I’m a big space nerd. To the point that for my birthday two years ago my girlfriend flew us down to Houston to tour the Johnson Space Center (spoiler alert: it was awesome). Some of my favorite books the past few years have either been about the Apollo missions or how we’re going to get to Mars. So you can imagine how excited I was last year when we were out getting drinks with friends and one of the friends-of-a-friend was a woman who works at NASA. I basically bombarded her with questions the entire night.
One of the main things I was asking her about was what obstacles they still need to overcome to be able to get to Mars. She was giving me some pushback on what I thought I knew about space radiation and I remember starting the next sentence “I know [random blurb about space radiation].”As soon as I was done blabbering I thought to myself “why the hell did I just start that sentence with ‘I know’? I’m talking to a freaking NASA scientist about space travel and all I’ve done is read some books and online articles about the topic. That hardly counts as knowing.”
Continue reading “How much do we really know about our investments?”
I’ve done a lot of reading up on crypto currencies and blockchain the past month—not because I want to invest in it, but because I find it fascinating and potentially life-changing. Just last week I was traveling internationally and I can’t tell you how many times I thought to myself “this would be so much easier if everyone was using a Bitcoin app on their phones.” I have no idea if Bitcoin is the MySpace or the Facebook of the cryptocurrency future, but it’s fun to learn about either way. One thing I haven’t seen much of is people attempting to value Bitcoin.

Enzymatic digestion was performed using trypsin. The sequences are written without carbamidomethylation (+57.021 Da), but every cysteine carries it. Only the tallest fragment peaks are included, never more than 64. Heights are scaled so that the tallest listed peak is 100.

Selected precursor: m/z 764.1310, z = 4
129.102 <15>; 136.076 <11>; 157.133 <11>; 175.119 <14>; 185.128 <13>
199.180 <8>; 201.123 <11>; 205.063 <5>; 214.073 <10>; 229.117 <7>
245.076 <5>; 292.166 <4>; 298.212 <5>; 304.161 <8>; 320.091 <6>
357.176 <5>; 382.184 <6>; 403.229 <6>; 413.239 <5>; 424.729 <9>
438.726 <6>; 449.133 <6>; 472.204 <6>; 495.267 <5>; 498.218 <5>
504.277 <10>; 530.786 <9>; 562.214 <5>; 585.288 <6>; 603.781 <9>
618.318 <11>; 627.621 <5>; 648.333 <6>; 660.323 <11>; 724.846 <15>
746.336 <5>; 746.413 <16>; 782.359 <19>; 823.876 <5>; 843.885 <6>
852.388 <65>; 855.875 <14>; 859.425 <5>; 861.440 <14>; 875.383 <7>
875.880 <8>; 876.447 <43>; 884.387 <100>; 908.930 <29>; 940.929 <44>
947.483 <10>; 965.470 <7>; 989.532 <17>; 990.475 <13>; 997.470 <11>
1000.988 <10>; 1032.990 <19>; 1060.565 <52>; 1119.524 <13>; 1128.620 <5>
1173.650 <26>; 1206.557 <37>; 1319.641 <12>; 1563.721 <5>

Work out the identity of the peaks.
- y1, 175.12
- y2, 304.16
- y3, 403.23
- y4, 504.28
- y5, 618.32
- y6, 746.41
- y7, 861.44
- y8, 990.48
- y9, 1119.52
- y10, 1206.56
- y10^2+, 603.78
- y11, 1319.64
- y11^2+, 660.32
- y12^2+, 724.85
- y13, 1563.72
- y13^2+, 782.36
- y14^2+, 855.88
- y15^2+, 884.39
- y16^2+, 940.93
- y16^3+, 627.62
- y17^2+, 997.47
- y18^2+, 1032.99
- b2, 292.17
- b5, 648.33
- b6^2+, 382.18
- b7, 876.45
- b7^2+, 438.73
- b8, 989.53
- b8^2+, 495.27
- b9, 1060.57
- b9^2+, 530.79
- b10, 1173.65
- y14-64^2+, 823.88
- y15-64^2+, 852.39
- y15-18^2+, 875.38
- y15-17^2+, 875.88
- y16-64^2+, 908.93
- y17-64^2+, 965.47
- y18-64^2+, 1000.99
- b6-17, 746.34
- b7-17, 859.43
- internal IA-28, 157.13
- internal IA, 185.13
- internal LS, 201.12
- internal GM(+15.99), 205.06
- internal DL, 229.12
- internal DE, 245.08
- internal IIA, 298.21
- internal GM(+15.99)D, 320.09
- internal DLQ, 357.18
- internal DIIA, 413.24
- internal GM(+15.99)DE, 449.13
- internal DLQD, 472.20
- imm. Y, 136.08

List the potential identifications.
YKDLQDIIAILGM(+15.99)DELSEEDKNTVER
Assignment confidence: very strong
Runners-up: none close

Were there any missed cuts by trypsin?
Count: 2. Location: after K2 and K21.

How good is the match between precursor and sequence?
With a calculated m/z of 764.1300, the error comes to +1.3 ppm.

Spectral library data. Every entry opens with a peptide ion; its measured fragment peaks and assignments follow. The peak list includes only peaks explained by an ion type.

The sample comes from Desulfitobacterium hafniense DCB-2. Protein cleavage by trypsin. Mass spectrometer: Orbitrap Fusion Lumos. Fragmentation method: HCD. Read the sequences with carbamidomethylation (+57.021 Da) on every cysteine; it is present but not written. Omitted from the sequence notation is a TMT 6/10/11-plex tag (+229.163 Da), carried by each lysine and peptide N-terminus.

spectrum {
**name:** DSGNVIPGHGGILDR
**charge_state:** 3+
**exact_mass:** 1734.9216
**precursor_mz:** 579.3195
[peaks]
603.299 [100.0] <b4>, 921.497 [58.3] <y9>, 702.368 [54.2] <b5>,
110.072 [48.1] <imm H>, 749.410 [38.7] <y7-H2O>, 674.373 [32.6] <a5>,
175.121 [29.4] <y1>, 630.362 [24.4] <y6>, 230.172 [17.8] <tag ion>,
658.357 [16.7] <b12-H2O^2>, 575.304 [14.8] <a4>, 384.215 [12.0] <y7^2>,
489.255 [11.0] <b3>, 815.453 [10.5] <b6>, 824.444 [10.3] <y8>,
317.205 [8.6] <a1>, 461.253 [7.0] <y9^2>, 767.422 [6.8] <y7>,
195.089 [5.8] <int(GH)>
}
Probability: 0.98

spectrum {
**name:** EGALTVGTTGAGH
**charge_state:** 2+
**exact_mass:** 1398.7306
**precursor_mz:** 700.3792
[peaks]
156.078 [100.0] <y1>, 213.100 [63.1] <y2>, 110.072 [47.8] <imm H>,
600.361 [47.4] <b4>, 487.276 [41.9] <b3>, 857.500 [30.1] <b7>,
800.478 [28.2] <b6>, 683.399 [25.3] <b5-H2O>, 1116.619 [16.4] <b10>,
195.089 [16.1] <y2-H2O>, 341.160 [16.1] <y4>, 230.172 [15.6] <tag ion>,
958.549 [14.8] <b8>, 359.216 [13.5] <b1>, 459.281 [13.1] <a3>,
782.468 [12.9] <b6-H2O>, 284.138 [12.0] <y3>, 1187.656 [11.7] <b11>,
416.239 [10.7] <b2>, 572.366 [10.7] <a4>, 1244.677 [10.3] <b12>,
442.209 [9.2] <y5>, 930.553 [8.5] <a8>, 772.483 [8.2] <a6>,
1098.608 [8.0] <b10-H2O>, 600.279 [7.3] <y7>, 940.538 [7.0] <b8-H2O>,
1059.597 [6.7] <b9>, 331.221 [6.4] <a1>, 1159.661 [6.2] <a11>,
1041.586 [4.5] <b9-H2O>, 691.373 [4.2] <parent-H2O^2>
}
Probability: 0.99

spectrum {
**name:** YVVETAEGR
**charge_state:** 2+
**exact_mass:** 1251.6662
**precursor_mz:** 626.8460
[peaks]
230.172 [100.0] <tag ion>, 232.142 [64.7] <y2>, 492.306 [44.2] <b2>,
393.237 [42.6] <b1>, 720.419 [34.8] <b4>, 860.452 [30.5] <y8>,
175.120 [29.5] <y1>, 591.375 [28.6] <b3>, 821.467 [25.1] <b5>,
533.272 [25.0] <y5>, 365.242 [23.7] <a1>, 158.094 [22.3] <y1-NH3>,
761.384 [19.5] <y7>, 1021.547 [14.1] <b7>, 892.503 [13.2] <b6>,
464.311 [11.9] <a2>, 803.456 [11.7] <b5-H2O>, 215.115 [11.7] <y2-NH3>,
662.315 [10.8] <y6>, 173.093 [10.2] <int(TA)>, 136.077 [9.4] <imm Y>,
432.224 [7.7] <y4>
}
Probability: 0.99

I’ve read plenty of logical sounding arguments for why Bitcoin will be $20,000 or $50,000 in 10 years, but those people rarely mention the discount rate that needs to be slapped on those estimates. Even if you’re a Bitcoin bull, you have to admit it’s an incredibly risky asset and there’s a chance it’s worth $0 at some point in the future. Given that, a high discount rate is required. When I value profitable, growing public companies that have little debt on their balance sheet I use an 11% discount rate. Thus, I’d say any discount rate on a Bitcoin valuation needs to be significantly higher than that—maybe 30-40%—though I wouldn’t fault anyone for going even higher.
Continue reading “How to Value Bitcoin”
Followers of this blog won’t be surprised that I much prefer investing in founder-led companies. I will admit I am very biased when it comes to founders. I have started a couple companies myself, am a member of Entrepreneurs’ Organization, and tend to love all things related to entrepreneurship. I believe companies led by their founders often have intangible assets that are nearly impossible for a professionally managed company to replicate.
How many times have you heard a hired CEO describe the company as their baby? Probably never. But I have heard many entrepreneurs describe their own companies this way. Loving a business like it’s your own child doesn’t guarantee you’re a good CEO, but that obsession can make up for a lot of faults.